he President and Congress have passed a $2 trillion stimulus package designed to prop up an economy upended by COVID-19 quarantine policies. This will push the total budget deficit in 2020 beyond $3 trillion dollars. Before the coronavirus outbreak, the Fed was having to buy $100 billion per month to help finance a $1.2 trillion deficit.
In our opinion, the only plausible way to finance the new COVID-19 stimulus bill is for the Federal Reserve to print another few trillion and use it to buy more government debt.
This means that in the process of adopting the $2 trillion spending plan, the President and Congress have also joined Congresswoman Alexandria Ocasio-Cortez and others on the far left by adopting Modern Monetary Theory (“MMT”).
Proponents of MMT believe that central banks can safely print unlimited amounts of money to finance government deficits, provided inflation remains low. Aggressive money printing and government bond purchases by the Federal Reserve help finance $1 trillion deficits during the 2008 financial crisis (a policy known as Quantitative Easing or “QE”).
Despite the predictions of many economists at the time, these policies helped finance record deficits without generating the feared asset bubbles or systematic inflation.
Politicians and Fed Chairman Powell seem to believe that if QE successfully financed $1 trillion deficits in the aftermath of the 2008 financial crises, then QE should be equally successful in financing $3 trillion deficits now. We believe that the 2020 economic crisis is very different from 2008.
We are concerned that those differences could lead to "too much money chasing too few assets" (bubbles) and, in select areas of the economy, "too much money chasing too few goods" (inflation).
In 2008, over leveraged banks, hedge funds, swap desks and homeowners had to meet sudden demands for repayment as asset prices collapsed. This sudden deleveraging caused private credit to evaporate and sharply contracted the money supply.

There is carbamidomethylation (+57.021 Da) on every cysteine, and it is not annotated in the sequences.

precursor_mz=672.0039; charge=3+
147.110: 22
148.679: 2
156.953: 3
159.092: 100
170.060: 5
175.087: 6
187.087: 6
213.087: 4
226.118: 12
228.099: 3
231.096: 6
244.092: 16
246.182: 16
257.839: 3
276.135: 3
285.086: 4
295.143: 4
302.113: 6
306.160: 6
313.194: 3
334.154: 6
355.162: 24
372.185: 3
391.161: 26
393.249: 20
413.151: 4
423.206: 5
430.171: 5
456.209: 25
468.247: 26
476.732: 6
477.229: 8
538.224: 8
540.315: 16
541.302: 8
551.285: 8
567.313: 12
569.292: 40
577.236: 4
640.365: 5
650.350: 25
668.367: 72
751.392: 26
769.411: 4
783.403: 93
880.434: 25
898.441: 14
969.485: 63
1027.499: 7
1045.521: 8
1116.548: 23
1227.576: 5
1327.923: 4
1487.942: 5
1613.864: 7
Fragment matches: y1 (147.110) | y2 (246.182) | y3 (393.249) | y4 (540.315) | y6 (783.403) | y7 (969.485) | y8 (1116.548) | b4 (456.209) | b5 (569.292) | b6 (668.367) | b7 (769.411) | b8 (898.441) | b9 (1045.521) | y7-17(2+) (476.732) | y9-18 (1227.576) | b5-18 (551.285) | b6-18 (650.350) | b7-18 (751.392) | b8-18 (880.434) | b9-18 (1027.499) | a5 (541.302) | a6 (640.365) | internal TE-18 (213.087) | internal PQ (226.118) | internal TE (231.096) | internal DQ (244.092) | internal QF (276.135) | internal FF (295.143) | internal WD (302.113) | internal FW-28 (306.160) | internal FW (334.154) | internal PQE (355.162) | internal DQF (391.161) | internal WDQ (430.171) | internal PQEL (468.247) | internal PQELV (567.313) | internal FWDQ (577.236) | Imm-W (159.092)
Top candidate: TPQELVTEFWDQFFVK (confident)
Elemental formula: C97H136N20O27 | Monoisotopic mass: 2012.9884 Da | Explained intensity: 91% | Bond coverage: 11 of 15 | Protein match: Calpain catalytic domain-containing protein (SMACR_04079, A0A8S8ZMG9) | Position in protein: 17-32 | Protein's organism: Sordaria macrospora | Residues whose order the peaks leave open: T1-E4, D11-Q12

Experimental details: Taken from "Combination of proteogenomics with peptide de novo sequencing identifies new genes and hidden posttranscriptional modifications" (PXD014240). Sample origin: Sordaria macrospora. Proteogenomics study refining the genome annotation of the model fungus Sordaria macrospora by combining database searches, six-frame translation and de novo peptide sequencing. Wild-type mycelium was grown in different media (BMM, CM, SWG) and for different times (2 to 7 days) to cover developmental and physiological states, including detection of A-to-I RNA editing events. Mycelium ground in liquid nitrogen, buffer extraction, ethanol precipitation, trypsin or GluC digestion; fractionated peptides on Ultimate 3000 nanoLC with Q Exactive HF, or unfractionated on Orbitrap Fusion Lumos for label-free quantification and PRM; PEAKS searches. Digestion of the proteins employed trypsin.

The Fed’s QE policies essentially printed money to offset the drop in private sector credit, with the Fed leveraging its balance sheet to counteract private sector deleveraging.
A similar private sector deleveraging in 2020 is to a large extent explicitly prohibited by the terms of the bailout package (no foreclosures, loan payment forbearance, etc.). In addition, banks, hedge funds and homeowners are not nearly as leveraged as was the case in 2008.
That means that the private sector is not likely to suffer the shock deleveraging seen in 2008. If there is not a collapse in private sector leverage and credit, there will not be a private sector offset to all the money $3 trillion in QE could inject into the US economy. The result could be too much money chasing too few assets (asset price bubbles).
Another significant difference between 2008 and the current COVID-19 crises is that the economic problem in the wake of the housing bubble was too much supply. In 2008, the US economy had too many homes on the market, too many cars on dealer lots, and too many consumer goods stuck on retailer shelves because they were tied in some way to the housing market. Excess supply depressed prices.
By contrast, the current COVID-19 quarantine has forced production to shut down across innumerable industries. Once the pandemic has passed, the economic problem could be a scarcity of many goods across the economy. A scarcity of goods combined with unprecedented QE could lead to too much money chasing too few goods (inflation).
In the midst of volatile financial markets and continuing bad news regarding COVID-19, expressing worries about asset bubbles and/or inflation may seem farfetched. Indeed, we believe that the US could endure another 2 to 3 weeks of steadily worsening news on COVID-19.
Chinese and Italian data suggest that new cases peak about 3 weeks after a lockdown. If the US follows the same pattern, and we think that it will, then new cases will not peak until mid-April. Total cases and fatalities may not peak until the end of the month.